I borrowed everything; Dr Seuss, Ant and Bee, every pony book they had, Nurse Matilda with a nose like a potato, but at the end always beautiful (she is of course aka Nanny McPhee). St Trinians made me laugh out loud, A Traveller in Time (Alison Uttley) is a ‘transported back in time’ adventure and made me a big fan of Tudor Times. Nina Bawden’s Carrie’s War is a sobering evacuee story. Helen Cresswell’s Lizzie Dripping, apart from the witch, had settings and people I was familiar with – northern towns with leek growing competitions, nights in front of the telly eating peanuts. I never did find a witch in our local graveyard, but you can bet I looked.
The Library was housed opposite Central Methodist Church in the ‘Mechanics Institute’. I had questions; “what is a mechanic Mum? what does Institute mean? why did they need an Institute?” For words are the bookworm’s buttered toast, always there, but if slightly different – sourdough maybe, instead of white sliced – they must be fully chewed over and savoured. The library eventually moved into a modern concrete, floor to ceiling plate glass windowed and green metal hand-railed palace, and I still loved it, but in not quite the same way. I still don’t know how I’m not a librarian. Ook.
It may have been Mum’s idea to buy us books instead of buying comics. As a mother now myself I can understand why; £5.99 for Minecraft World? When you can get this Alex Rider novel for only £1 more, get the book, child, it’s a no brainer! “Book of the Month” as we called it, while delightful once the Actual Saturday of Purchase came around, only added to the delicious agonies of waiting. Off we would troop, all four of us, to splash about in the freezing Bradford University Swimming Pool (you can imagine how I LOVED this part of it) after which we’d have a machine hot chocolate and then, FINALLY, get to the bookshop.
A whole tranche of my reading from the age of about eight to twelve carries in my imagination a slight whiff of chlorine; Noel Streatfield’s ‘Gemma’ Series, Nancy Drew, the E Nesbits, especially The Railway Children.The Enid Blyton ‘Adventure’ books and Mallory Towers. The Secret Garden (read every month for a year) and Tom’s Midnight Garden. Towards the end (thank God) of the swimming interlude I found Judy Blume’s ‘Deenie’ and ‘Are You There God, It’s Me Margaret’, Robert Westall’s “The Devil on the Road” and “The Machine Gunners”. I was starting to move on from ‘children’s books’ to more grown up fare, there was no such thing as Young Adult fiction in the early 80s. I became fascinated by John Wyndham’s science fiction. The likes of Colleen McCullough, Barbara Taylor Bradford, James Herbert and Stephen King novels started to make the rounds, I was going to the big library now.
It’s all there, my future reading self; theatre stories, adventure stories, detective stories, fantastic happenings to ordinary children. Where is my carpet, and where is my phoenix? I would wonder, and still do. I loved, and love, tales of people being whisked back in time, or away by mythical beings, ghost stories, magical tales, family sagas. I don’t and never have liked horror due to ‘The Rats’, that was enough for me.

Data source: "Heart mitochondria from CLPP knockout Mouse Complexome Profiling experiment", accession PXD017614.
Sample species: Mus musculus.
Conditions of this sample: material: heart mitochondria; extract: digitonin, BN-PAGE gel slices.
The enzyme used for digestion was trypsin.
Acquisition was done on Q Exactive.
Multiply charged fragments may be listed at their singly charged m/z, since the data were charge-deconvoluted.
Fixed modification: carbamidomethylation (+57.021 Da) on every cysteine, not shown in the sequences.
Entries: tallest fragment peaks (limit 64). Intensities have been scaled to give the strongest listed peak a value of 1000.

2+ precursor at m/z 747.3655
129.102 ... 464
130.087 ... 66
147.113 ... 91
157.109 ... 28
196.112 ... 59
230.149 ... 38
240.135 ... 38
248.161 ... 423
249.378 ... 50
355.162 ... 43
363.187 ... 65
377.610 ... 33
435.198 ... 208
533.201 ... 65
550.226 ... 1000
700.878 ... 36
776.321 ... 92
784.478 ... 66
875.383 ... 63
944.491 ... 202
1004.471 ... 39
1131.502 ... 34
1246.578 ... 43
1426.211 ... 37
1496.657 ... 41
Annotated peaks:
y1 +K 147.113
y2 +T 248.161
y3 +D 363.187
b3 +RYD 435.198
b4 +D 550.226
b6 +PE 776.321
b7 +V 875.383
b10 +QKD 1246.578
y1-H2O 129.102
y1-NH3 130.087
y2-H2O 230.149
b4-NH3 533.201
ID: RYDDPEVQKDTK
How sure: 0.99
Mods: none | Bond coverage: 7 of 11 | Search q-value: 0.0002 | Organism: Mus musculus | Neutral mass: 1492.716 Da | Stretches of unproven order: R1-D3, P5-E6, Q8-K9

Like Lucy Mangan I too have a son, he’s called Alexander as well – it’s a brilliant but quite common name. I am trying my very best to encourage him to be a reader. I nearly said ‘make him be’ there, but I learned early on that he will not read a book if he doesn’t like the look of it, but if he does, will read it/them over and over again (yes you, Harry Potter). I did have the joy of ‘Tiger Tea’, many Mog books, The Very Hunger Caterpillar and Dr Seuss again (I’m no fan of The Cat in The Hat either, Lucy, but I love The Sleep Book). I refused to read the ones about the trains, but his Dad was happy to. The Jolly Christmas Postman so delights me every year it makes me have a little happy cry, though Alex is ten now, and I may have to read it on my own this Christmas.
Alex has long been finding his own favourite books; J. K. Rowling of course, Cressida Cowell’s Dragon books, Liz Pichon’s Tom Gates stories, boy spy Alex Rider’s action packed adventures as related by Anthony Horowitz (it always helps to see your own name in a book). We let him get on with it, happy in the knowledge that most nights he falls asleep with a book on his face, or we hear the THUMP as one falls to the floor from a sleeping hand,
Bookworm is a fantastic read. When other bookworms read it they will understand it completely. Maybe if/when (I hope when) non-bookworms do, they’ll gain an inkling as to why we bookworms are how we are. For now, though, I’ve done enough writing, and shall go and read for a bit. Or go through the handy booklist at the back of Bookworm and find all those stories – there are so many stories – I somehow missed back in my childhood. Antonia Forest, I’m starting with you.
Bookworm is published by Square Peg.